Hospitals look for new ways to reduce readmissions

Hospitals across the U.S. are looking for new ways to reduce unnecessary hospital readmissions.

According to an article in U.S. News & World Report, about 20 percent of hospitalized Medicare patients are readmitted within 30 days, which is estimated to cost the system 17 billion dollars per year.  New Medicare penalties, which take effect in 2012, will recover money for hospital readmissions within 30 days of discharge for heart attack, pneumonia, and heart failure. In the first year, a hospital's total Medicare payments can be reduced by up to 1 percent. The cap rises to 2 percent the next year, and 3 percent the third year.  

Hospitals are finding new ways to reduce readmissions of chronically ill patients.  At Scott and White’s Healthcare in Texas, transition coaches help chronic patients by reviewing medications, calling several times per week to answer any questions and to make sure that patients visit their doctor.  Some heart failure patients at Massachusetts General Hospital are implanted with a cardiac resynchronization therapy device, which has a sensor to record fluid levels in their heart.  This information is downloaded to the hospital several times per day, and diet modifications and physician follow up are implemented as needed.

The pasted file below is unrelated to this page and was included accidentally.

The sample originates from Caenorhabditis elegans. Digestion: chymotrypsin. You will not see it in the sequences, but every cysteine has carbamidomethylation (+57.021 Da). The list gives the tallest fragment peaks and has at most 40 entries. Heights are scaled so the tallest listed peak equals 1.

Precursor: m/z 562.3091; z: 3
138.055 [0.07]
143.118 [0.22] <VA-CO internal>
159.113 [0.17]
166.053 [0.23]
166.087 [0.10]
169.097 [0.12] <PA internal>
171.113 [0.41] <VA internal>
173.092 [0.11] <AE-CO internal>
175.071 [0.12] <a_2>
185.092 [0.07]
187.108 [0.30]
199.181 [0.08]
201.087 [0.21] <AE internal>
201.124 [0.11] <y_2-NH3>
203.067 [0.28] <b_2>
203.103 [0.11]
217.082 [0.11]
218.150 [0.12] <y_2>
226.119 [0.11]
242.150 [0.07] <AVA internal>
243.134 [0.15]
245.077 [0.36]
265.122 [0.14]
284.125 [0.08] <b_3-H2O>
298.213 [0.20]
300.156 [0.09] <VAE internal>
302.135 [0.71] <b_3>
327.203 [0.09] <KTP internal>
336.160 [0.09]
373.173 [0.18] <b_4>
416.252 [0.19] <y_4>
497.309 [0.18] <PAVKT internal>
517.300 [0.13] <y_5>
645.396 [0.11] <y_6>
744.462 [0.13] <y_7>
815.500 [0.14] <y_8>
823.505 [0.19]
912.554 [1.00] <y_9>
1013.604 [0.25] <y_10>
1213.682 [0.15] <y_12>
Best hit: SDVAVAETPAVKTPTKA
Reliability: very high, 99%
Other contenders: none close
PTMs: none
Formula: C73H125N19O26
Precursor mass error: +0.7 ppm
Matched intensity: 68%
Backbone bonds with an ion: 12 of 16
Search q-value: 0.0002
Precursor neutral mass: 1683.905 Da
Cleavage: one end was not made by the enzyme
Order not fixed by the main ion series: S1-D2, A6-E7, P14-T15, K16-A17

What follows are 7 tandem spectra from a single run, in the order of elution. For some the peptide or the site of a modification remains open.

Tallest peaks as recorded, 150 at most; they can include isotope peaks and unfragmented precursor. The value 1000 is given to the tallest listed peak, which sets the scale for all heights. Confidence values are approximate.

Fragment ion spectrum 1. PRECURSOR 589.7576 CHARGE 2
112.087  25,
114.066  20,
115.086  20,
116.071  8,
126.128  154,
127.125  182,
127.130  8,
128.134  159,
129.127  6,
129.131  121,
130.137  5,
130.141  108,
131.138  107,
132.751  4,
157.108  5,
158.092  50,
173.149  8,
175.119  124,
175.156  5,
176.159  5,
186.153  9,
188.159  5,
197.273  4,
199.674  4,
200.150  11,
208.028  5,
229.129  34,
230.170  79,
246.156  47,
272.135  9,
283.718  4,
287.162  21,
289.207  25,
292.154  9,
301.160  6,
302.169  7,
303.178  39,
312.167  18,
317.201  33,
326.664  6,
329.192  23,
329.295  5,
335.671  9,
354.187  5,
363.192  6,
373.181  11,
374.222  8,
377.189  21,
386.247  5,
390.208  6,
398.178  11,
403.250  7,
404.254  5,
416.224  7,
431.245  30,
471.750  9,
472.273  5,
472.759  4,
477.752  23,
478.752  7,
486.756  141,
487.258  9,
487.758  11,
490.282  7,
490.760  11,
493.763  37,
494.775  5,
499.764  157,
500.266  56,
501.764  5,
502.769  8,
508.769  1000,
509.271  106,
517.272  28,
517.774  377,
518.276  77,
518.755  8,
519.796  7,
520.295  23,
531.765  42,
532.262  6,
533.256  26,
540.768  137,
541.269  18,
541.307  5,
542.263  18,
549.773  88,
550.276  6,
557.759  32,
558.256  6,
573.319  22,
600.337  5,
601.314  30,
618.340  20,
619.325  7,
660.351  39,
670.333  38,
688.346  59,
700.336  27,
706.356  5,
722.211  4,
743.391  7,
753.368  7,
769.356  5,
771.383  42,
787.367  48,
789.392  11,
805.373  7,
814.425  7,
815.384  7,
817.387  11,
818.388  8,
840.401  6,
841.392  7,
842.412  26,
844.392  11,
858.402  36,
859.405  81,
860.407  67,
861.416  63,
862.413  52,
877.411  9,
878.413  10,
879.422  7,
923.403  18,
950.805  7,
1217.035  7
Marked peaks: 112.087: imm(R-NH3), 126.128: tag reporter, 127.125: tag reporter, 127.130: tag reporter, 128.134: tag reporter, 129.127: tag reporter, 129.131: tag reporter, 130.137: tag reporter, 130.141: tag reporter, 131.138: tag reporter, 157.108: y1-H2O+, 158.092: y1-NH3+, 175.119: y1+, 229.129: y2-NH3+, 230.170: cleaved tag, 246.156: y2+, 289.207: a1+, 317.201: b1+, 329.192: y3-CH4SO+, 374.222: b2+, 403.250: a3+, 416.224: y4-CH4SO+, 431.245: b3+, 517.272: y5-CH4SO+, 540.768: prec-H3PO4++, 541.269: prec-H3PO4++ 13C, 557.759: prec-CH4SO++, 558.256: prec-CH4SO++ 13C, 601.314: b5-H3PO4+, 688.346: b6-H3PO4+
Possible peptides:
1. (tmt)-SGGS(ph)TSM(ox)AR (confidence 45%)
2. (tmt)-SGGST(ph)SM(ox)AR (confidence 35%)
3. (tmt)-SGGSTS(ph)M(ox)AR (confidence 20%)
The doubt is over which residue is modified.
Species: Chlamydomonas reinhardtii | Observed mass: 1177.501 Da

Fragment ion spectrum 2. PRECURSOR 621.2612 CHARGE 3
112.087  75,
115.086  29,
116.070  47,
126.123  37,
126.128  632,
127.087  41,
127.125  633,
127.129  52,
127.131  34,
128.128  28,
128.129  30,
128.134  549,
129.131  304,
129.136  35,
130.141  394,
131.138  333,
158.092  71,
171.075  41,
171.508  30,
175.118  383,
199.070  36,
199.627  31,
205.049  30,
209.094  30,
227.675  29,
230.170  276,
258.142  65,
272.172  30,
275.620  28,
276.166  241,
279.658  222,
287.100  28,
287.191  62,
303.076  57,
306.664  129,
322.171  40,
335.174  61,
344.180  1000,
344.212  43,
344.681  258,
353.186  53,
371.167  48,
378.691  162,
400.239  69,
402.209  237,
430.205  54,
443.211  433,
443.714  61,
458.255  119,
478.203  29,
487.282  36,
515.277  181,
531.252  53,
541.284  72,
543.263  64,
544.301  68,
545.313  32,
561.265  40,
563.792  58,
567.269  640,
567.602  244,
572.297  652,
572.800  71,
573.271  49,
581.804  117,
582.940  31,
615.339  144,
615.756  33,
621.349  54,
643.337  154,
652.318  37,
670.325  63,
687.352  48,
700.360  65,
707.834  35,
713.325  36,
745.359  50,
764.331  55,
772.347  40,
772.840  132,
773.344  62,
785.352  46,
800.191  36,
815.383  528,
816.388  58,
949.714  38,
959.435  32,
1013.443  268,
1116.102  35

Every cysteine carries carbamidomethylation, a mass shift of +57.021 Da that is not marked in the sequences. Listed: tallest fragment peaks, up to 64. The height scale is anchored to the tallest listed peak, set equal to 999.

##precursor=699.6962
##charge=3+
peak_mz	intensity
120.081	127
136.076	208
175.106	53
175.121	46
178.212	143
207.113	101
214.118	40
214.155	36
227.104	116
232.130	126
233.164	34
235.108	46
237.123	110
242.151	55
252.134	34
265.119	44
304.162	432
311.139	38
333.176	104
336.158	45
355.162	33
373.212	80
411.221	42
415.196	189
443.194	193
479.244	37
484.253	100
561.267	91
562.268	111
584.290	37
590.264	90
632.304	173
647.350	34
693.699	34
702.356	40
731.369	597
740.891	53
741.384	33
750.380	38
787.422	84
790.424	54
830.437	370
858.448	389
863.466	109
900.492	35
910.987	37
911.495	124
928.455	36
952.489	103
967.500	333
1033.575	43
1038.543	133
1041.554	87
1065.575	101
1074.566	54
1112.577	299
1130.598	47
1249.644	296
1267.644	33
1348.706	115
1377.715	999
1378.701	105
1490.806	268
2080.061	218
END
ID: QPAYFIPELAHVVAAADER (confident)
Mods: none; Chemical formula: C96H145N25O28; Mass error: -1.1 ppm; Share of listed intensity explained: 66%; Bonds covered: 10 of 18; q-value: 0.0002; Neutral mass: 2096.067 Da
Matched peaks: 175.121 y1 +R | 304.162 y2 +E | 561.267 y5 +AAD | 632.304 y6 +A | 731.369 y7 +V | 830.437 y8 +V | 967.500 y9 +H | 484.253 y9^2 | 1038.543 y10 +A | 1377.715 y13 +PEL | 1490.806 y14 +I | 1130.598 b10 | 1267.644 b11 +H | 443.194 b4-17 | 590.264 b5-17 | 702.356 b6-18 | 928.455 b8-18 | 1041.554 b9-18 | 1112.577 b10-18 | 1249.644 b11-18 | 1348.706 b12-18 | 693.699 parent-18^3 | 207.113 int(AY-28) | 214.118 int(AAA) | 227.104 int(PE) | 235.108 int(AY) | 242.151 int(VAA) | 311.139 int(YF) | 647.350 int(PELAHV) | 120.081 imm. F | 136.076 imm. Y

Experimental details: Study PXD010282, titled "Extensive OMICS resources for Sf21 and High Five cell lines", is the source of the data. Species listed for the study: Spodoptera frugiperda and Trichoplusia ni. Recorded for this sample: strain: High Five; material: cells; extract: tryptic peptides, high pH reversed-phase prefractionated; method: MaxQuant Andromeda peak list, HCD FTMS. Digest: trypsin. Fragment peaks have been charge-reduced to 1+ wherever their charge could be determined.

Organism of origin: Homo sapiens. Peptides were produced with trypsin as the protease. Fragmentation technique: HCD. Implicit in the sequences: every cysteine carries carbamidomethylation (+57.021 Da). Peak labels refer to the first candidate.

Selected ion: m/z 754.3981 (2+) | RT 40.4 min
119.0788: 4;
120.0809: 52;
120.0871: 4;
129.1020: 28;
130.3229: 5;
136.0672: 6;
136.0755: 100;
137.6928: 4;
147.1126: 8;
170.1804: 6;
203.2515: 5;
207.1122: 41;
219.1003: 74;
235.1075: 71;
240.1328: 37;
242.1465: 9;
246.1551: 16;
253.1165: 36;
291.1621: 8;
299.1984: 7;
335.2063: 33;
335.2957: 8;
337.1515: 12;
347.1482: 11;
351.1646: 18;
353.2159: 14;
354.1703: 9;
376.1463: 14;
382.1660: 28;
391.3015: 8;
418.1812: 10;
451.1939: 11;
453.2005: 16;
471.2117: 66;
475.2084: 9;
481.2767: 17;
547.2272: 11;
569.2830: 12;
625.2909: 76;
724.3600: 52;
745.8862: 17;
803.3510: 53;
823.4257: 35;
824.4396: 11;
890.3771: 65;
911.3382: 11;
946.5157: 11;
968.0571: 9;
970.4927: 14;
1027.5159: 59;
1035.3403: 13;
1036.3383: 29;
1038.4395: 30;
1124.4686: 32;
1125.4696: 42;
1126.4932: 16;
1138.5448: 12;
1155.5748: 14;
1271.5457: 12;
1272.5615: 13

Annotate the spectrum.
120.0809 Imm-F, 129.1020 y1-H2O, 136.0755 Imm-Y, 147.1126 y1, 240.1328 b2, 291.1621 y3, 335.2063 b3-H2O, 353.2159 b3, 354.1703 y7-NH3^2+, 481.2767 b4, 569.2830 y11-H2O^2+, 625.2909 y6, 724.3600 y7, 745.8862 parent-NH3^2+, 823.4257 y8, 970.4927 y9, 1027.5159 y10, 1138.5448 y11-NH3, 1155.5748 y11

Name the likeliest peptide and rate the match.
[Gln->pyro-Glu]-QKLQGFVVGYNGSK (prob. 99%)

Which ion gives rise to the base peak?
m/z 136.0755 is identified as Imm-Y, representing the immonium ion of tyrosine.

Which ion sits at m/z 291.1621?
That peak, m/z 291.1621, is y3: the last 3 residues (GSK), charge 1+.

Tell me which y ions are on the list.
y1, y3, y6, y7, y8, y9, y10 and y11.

(Sources: U.S. News & World Report, http://health.usnews.com, July 21, 2010; The Advisory Board Daily Briefing, http://advisory.com, July 22, 2010)